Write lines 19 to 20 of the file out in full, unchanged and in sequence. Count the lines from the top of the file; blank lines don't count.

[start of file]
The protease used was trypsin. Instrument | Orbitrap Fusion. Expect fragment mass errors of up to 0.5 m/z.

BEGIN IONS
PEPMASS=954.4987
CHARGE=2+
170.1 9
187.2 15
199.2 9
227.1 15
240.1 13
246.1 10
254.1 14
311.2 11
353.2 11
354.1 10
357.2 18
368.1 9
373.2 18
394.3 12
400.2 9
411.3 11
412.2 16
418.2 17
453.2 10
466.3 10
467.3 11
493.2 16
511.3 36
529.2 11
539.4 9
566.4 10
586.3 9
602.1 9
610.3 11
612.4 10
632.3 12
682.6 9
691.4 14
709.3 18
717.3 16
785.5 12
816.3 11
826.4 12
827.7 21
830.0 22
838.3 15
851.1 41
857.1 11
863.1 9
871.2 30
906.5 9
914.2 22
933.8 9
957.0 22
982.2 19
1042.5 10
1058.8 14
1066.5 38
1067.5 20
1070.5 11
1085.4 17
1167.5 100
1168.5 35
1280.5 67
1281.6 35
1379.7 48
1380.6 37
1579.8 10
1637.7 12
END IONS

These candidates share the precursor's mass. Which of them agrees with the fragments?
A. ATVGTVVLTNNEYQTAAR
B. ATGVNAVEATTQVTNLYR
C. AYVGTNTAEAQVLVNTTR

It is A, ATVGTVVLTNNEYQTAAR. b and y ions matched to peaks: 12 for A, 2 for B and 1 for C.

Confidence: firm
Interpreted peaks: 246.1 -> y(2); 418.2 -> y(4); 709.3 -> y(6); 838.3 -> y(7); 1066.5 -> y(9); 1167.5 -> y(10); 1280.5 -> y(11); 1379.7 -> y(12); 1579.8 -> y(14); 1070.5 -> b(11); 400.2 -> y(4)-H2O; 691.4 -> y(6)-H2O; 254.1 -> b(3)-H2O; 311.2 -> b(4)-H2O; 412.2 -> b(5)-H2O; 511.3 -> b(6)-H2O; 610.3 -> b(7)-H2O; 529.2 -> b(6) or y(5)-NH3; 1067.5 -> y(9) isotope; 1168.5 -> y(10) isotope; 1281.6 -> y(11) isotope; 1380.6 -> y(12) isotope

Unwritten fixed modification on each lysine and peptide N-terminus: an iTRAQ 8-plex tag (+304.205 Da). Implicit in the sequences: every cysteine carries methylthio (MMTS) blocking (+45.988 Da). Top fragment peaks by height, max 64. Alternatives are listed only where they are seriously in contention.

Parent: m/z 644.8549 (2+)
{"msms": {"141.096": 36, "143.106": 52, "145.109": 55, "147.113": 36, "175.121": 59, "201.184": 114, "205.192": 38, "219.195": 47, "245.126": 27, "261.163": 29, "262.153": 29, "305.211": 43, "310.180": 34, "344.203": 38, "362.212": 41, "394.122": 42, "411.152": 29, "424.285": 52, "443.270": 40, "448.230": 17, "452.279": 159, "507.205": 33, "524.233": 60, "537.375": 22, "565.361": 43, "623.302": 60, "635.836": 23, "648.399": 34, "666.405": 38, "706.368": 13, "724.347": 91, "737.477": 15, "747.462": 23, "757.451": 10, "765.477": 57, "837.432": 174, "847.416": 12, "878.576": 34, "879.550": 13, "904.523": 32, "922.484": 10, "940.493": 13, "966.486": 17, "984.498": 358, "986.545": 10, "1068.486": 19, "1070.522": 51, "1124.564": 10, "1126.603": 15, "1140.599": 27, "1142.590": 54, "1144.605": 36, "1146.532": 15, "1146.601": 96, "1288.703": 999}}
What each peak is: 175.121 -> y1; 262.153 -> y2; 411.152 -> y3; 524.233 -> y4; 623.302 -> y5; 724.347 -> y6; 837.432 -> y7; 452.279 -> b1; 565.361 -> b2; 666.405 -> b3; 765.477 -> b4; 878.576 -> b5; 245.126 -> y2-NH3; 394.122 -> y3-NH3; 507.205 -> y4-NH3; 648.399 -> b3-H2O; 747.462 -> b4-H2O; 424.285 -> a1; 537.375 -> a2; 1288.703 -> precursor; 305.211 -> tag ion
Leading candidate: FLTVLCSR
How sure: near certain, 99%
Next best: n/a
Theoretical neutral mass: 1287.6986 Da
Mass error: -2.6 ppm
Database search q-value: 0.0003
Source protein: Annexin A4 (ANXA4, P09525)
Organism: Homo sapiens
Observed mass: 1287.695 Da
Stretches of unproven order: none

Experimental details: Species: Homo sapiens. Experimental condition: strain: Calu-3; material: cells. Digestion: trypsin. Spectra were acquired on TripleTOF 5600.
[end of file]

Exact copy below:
400.2 9
411.3 11